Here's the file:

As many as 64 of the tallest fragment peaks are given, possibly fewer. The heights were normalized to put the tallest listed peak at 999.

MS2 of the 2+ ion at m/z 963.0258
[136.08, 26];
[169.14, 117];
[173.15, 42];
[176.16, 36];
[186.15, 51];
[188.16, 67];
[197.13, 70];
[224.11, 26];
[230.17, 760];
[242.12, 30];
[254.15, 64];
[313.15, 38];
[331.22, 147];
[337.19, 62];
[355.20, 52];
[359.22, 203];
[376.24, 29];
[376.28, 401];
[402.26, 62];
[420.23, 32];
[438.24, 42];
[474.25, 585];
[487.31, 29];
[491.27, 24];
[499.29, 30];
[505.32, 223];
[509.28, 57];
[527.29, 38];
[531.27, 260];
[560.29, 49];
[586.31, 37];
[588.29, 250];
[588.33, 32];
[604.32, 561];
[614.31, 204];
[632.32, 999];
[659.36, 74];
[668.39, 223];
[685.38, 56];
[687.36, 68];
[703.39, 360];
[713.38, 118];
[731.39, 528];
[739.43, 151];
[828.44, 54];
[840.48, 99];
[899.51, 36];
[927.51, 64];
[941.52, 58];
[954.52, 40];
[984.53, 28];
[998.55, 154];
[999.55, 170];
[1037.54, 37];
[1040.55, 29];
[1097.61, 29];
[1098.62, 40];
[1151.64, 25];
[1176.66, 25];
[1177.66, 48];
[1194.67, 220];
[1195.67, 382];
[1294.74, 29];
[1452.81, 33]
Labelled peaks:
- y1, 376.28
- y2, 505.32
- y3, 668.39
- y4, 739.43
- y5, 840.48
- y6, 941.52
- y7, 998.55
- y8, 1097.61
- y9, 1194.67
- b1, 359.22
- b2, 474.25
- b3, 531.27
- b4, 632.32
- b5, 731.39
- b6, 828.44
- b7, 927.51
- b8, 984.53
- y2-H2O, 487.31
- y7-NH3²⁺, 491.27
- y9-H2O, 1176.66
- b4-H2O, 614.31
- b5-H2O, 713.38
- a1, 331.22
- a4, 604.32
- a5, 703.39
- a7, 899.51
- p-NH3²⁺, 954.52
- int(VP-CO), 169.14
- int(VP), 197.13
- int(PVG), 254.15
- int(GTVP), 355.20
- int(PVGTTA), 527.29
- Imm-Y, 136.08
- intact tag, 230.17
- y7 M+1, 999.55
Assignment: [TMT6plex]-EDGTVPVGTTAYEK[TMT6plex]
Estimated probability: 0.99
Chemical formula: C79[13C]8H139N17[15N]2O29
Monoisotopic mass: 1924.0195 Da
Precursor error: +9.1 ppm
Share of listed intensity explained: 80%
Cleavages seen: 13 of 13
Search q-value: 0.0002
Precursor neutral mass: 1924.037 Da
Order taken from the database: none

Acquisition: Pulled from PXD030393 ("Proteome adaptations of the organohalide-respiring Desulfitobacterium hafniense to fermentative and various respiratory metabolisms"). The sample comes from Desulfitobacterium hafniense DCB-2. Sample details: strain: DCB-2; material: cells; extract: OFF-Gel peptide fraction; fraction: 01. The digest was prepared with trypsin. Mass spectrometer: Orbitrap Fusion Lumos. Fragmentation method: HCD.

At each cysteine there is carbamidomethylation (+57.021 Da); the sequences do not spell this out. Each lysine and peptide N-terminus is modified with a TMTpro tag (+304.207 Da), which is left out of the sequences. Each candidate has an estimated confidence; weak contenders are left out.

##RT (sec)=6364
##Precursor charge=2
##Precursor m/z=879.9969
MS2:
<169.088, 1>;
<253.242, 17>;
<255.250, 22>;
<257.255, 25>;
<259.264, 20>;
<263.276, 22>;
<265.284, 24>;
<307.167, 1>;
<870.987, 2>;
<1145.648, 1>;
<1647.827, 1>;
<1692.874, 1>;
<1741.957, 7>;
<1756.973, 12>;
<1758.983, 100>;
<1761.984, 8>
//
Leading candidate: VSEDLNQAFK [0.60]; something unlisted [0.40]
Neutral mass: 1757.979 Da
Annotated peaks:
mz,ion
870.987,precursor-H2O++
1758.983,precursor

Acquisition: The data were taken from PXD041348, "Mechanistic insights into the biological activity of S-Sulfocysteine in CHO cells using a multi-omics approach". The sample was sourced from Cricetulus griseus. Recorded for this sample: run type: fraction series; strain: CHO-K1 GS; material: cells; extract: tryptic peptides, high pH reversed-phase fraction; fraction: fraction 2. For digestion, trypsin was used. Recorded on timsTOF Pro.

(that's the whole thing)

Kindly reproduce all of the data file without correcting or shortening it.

As many as 64 of the tallest fragment peaks are given, possibly fewer. The heights were normalized to put the tallest listed peak at 999.

MS2 of the 2+ ion at m/z 963.0258
[136.08, 26];
[169.14, 117];
[173.15, 42];
[176.16, 36];
[186.15, 51];
[188.16, 67];
[197.13, 70];
[224.11, 26];
[230.17, 760];
[242.12, 30];
[254.15, 64];
[313.15, 38];
[331.22, 147];
[337.19, 62];
[355.20, 52];
[359.22, 203];
[376.24, 29];
[376.28, 401];
[402.26, 62];
[420.23, 32];
[438.24, 42];
[474.25, 585];
[487.31, 29];
[491.27, 24];
[499.29, 30];
[505.32, 223];
[509.28, 57];
[527.29, 38];
[531.27, 260];
[560.29, 49];
[586.31, 37];
[588.29, 250];
[588.33, 32];
[604.32, 561];
[614.31, 204];
[632.32, 999];
[659.36, 74];
[668.39, 223];
[685.38, 56];
[687.36, 68];
[703.39, 360];
[713.38, 118];
[731.39, 528];
[739.43, 151];
[828.44, 54];
[840.48, 99];
[899.51, 36];
[927.51, 64];
[941.52, 58];
[954.52, 40];
[984.53, 28];
[998.55, 154];
[999.55, 170];
[1037.54, 37];
[1040.55, 29];
[1097.61, 29];
[1098.62, 40];
[1151.64, 25];
[1176.66, 25];
[1177.66, 48];
[1194.67, 220];
[1195.67, 382];
[1294.74, 29];
[1452.81, 33]
Labelled peaks:
- y1, 376.28
- y2, 505.32
- y3, 668.39
- y4, 739.43
- y5, 840.48
- y6, 941.52
- y7, 998.55
- y8, 1097.61
- y9, 1194.67
- b1, 359.22
- b2, 474.25
- b3, 531.27
- b4, 632.32
- b5, 731.39
- b6, 828.44
- b7, 927.51
- b8, 984.53
- y2-H2O, 487.31
- y7-NH3²⁺, 491.27
- y9-H2O, 1176.66
- b4-H2O, 614.31
- b5-H2O, 713.38
- a1, 331.22
- a4, 604.32
- a5, 703.39
- a7, 899.51
- p-NH3²⁺, 954.52
- int(VP-CO), 169.14
- int(VP), 197.13
- int(PVG), 254.15
- int(GTVP), 355.20
- int(PVGTTA), 527.29
- Imm-Y, 136.08
- intact tag, 230.17
- y7 M+1, 999.55
Assignment: [TMT6plex]-EDGTVPVGTTAYEK[TMT6plex]
Estimated probability: 0.99
Chemical formula: C79[13C]8H139N17[15N]2O29
Monoisotopic mass: 1924.0195 Da
Precursor error: +9.1 ppm
Share of listed intensity explained: 80%
Cleavages seen: 13 of 13
Search q-value: 0.0002
Precursor neutral mass: 1924.037 Da
Order taken from the database: none

Acquisition: Pulled from PXD030393 ("Proteome adaptations of the organohalide-respiring Desulfitobacterium hafniense to fermentative and various respiratory metabolisms"). The sample comes from Desulfitobacterium hafniense DCB-2. Sample details: strain: DCB-2; material: cells; extract: OFF-Gel peptide fraction; fraction: 01. The digest was prepared with trypsin. Mass spectrometer: Orbitrap Fusion Lumos. Fragmentation method: HCD.

At each cysteine there is carbamidomethylation (+57.021 Da); the sequences do not spell this out. Each lysine and peptide N-terminus is modified with a TMTpro tag (+304.207 Da), which is left out of the sequences. Each candidate has an estimated confidence; weak contenders are left out.

##RT (sec)=6364
##Precursor charge=2
##Precursor m/z=879.9969
MS2:
<169.088, 1>;
<253.242, 17>;
<255.250, 22>;
<257.255, 25>;
<259.264, 20>;
<263.276, 22>;
<265.284, 24>;
<307.167, 1>;
<870.987, 2>;
<1145.648, 1>;
<1647.827, 1>;
<1692.874, 1>;
<1741.957, 7>;
<1756.973, 12>;
<1758.983, 100>;
<1761.984, 8>
//
Leading candidate: VSEDLNQAFK [0.60]; something unlisted [0.40]
Neutral mass: 1757.979 Da
Annotated peaks:
mz,ion
870.987,precursor-H2O++
1758.983,precursor

Acquisition: The data were taken from PXD041348, "Mechanistic insights into the biological activity of S-Sulfocysteine in CHO cells using a multi-omics approach". The sample was sourced from Cricetulus griseus. Recorded for this sample: run type: fraction series; strain: CHO-K1 GS; material: cells; extract: tryptic peptides, high pH reversed-phase fraction; fraction: fraction 2. For digestion, trypsin was used. Recorded on timsTOF Pro.